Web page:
Globeleq acquires stake in Quantum Power, relaunches Menengai II geothermal project

KENYA – British company Globeleq, with financial support from CDC Group has partially acquired Quantum Power East Africa GT Menengai (QPEA), one of the three Independent Power Producers (IPPs) developing the 105 MW Menengai geothermal project in Kenya.

The investment is good news for Quantum Power, which has received the release from the Kenyan government since 2013 to supply 35 MW from the Menengai II geothermal power plant.

The project has been at a standstill due to difficulties in raising funds.

The Menengai geothermal project which is expected to produce 105 MW is being developed simultaneously in several phases by three independent power producers (IPPs).

The Independent Power Producers will purchase steam for the geothermal plants from the Kenyan state-owned Geothermal Development Company (GDC), which already has wells at the project site in Nakuru County in the west of the country.

In addition to Quantum Power East Africa, the Menengai I geothermal project is being developed by Orpower Twenty-Tw while the Menengai III geothermal power plant is being built by Sosian Energy.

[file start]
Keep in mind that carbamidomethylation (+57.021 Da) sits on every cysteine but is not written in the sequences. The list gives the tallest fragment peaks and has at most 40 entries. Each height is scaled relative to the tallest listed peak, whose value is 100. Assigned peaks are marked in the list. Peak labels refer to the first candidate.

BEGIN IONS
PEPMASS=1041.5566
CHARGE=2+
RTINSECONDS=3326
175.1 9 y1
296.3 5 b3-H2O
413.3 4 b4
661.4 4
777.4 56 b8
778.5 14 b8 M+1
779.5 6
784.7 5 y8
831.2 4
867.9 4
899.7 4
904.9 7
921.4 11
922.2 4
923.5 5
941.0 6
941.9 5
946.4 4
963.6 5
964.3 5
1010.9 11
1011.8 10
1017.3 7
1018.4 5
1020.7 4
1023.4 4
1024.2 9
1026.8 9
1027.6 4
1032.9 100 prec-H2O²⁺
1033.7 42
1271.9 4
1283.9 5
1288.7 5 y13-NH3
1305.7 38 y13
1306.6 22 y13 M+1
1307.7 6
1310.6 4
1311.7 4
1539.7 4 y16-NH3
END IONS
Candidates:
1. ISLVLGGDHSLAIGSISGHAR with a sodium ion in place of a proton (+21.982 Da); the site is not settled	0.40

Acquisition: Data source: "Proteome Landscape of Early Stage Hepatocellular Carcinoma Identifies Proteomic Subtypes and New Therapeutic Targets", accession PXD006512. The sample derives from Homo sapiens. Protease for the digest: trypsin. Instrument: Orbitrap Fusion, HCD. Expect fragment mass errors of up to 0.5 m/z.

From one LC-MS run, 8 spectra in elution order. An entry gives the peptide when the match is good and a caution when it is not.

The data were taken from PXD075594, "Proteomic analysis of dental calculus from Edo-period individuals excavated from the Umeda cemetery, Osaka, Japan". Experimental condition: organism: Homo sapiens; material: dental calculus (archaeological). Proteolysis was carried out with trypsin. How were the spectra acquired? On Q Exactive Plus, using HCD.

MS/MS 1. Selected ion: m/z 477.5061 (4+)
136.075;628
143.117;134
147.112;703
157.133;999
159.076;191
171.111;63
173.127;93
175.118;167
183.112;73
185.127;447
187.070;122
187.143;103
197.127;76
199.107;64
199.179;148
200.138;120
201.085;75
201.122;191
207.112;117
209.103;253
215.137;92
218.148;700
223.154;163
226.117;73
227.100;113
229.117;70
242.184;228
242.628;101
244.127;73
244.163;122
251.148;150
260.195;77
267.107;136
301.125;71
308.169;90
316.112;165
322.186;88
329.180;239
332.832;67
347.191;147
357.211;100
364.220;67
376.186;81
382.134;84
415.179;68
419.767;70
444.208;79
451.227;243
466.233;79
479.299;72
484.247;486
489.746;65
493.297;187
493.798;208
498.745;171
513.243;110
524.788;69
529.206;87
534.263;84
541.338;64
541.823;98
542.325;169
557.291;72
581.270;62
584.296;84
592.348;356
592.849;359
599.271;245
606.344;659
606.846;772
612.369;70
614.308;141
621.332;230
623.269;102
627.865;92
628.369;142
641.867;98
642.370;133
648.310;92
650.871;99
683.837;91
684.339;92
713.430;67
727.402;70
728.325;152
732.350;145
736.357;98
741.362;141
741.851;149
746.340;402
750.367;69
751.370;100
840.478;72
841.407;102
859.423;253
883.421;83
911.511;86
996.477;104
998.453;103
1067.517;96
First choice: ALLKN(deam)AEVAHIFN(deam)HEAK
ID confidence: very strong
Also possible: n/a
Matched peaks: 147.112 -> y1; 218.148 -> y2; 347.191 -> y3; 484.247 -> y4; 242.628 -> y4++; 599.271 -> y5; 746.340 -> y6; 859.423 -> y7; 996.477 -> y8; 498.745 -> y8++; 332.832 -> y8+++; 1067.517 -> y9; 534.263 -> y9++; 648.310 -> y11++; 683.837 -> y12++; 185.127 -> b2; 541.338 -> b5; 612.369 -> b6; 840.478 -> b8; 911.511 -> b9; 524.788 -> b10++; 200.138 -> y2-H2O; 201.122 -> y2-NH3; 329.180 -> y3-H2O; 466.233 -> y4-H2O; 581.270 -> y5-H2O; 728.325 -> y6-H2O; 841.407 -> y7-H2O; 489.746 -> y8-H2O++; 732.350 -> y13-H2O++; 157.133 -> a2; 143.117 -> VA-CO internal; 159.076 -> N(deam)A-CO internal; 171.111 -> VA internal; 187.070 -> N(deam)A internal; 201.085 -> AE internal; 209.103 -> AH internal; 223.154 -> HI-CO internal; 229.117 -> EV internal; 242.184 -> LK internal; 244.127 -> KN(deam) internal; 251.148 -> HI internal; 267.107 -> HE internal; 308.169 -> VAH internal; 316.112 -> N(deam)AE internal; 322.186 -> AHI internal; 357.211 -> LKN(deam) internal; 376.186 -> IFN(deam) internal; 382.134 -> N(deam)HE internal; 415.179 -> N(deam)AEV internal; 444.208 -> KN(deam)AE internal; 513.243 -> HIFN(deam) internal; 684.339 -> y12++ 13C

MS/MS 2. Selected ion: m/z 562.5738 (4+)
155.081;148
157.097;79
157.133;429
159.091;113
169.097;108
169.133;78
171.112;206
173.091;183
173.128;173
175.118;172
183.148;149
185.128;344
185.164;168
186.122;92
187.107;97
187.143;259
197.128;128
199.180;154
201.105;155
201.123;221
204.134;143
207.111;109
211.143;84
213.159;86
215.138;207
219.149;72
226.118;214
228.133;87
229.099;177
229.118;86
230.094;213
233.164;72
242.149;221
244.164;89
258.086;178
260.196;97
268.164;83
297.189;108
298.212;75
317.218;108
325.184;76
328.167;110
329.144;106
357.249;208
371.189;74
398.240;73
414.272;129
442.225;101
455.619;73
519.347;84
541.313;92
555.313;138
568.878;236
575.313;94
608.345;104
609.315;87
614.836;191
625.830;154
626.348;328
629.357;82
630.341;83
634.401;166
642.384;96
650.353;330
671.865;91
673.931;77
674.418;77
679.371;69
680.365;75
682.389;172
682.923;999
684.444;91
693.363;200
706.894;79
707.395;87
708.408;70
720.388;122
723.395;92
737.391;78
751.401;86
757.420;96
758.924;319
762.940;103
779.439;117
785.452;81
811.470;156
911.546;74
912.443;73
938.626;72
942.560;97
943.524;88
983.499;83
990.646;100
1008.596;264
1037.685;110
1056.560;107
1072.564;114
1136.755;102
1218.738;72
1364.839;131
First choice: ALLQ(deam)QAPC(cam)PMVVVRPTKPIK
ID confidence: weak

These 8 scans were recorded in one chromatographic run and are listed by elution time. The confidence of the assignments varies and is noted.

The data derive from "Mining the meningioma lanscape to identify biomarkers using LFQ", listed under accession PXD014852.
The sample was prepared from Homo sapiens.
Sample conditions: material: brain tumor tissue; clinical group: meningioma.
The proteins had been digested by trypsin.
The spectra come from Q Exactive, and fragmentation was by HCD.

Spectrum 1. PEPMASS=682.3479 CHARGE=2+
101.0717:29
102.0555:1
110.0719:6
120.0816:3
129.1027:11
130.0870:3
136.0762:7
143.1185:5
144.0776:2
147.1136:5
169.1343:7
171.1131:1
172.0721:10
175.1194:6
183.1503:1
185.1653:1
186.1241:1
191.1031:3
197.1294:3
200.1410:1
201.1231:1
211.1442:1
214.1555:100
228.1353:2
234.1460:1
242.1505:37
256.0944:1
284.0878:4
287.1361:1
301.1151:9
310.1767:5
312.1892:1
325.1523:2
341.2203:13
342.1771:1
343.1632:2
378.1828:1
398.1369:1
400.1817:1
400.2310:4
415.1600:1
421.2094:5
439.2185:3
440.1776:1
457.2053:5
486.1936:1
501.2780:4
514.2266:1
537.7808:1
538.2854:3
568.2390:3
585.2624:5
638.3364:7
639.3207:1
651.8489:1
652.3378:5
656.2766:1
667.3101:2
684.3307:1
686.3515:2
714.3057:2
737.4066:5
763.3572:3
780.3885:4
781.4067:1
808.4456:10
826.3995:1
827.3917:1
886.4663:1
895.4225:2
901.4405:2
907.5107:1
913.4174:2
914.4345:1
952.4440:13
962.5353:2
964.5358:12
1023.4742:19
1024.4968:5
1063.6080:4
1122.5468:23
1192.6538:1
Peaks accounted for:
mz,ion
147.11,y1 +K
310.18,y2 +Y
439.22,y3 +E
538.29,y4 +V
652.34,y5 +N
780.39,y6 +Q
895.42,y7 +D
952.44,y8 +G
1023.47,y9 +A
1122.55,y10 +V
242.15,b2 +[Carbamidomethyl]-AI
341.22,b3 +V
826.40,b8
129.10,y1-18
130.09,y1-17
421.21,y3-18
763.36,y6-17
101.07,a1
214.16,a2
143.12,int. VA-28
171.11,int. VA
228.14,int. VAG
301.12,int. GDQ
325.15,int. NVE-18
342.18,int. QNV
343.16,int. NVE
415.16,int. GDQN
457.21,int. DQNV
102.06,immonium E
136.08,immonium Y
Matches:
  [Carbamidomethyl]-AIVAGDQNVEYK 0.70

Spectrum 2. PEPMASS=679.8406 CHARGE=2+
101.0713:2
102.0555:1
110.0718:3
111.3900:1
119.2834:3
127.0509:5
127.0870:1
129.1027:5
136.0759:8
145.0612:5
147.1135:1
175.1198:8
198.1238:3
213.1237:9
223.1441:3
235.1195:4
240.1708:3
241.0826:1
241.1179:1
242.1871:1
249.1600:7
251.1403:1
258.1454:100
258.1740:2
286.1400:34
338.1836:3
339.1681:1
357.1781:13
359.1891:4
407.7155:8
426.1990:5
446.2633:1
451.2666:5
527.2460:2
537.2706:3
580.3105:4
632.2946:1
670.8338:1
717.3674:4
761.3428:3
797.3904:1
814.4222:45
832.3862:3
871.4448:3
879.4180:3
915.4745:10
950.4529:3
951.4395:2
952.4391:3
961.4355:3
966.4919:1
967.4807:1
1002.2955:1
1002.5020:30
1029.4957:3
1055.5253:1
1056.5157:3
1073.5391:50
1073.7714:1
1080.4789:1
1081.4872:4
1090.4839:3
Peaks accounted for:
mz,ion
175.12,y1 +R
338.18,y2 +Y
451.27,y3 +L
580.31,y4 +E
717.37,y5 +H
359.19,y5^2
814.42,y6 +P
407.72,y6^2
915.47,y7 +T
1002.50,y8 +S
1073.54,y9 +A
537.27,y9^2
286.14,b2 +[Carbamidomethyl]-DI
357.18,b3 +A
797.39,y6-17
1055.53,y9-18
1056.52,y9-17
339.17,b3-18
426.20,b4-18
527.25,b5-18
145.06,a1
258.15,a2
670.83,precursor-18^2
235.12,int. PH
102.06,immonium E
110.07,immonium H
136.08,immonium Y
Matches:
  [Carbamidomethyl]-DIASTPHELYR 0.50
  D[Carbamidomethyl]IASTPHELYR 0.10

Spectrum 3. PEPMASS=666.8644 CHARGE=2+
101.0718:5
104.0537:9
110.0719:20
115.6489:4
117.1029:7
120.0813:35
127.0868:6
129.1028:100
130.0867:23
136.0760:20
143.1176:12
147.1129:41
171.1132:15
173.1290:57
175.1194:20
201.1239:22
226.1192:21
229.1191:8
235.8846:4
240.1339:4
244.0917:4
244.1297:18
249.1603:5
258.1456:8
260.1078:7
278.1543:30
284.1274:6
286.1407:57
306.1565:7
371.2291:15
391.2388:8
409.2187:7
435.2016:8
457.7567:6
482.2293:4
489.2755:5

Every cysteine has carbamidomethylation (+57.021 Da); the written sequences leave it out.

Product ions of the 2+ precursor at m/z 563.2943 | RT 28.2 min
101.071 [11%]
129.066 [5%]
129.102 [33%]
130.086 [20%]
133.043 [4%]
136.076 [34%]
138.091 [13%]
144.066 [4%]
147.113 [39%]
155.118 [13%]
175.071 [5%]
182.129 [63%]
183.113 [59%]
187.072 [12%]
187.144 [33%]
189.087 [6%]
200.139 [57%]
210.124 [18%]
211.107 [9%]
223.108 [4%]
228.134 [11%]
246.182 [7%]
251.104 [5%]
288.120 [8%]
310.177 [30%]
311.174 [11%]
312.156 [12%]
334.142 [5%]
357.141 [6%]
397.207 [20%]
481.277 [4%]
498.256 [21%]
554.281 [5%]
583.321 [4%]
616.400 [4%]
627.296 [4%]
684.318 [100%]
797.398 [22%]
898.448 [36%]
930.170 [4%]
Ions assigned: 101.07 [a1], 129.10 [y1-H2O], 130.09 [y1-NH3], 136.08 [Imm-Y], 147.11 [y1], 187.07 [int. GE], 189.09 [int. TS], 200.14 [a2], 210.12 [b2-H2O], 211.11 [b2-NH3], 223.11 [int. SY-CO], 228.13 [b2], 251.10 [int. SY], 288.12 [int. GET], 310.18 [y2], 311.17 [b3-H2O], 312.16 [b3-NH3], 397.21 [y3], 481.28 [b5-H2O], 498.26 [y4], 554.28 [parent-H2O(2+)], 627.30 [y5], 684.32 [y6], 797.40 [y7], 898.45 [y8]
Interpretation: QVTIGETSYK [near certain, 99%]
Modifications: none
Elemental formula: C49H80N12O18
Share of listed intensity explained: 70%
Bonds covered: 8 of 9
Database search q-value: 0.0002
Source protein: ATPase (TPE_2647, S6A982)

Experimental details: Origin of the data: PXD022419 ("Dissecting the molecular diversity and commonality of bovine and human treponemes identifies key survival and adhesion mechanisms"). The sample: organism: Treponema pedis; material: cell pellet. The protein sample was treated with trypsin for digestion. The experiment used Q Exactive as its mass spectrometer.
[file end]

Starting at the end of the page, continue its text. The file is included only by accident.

These Independent Power Producers  will sell their output to Kenya Power (KPLC) under a Power Purchase Agreement (PPA).

Kenya has a high geothermal resource potential of around 10,000 MW along the Rift Valley with current installed geothermal capacity of 745 MW”

Currently, the most advanced project to date is Menengai III and its developer Sosian Energy has chosen the Chinese company Kaishan Renewable Energy Development, a subsidiary of Zhejiang Kaishan Compressor, to build its geothermal power plant.

Quantum Power East Africa GT Menengai should follow suit with Globeleq’s investment.

Kenya has a high geothermal resource potential of around 10,000 MW along the Kenyan Rift Valley with current installed geothermal capacity of 745 MW, with most of it in the Olkaria fields.

Exploration for geothermal resources in Kenya started in 1950’s and gained momentum in the 1960’s, when two wells were drilled at Olkaria.

From 1967, the United Nations Development Programme (UNDP) in collaboration with the Kenya Government and the then East African Power and Lighting Company Ltd., conducted geological and geophysical surveys in the area between Lake Bogoria and Olkaria and studies identified Olkaria as the most prospective area leading to the construction of the first geothermal power station between 1981 and 1984.

Kenya is currently the largest geothermal energy producer in Africa, with its power production contributing to over 40% of the country’s electricity generation.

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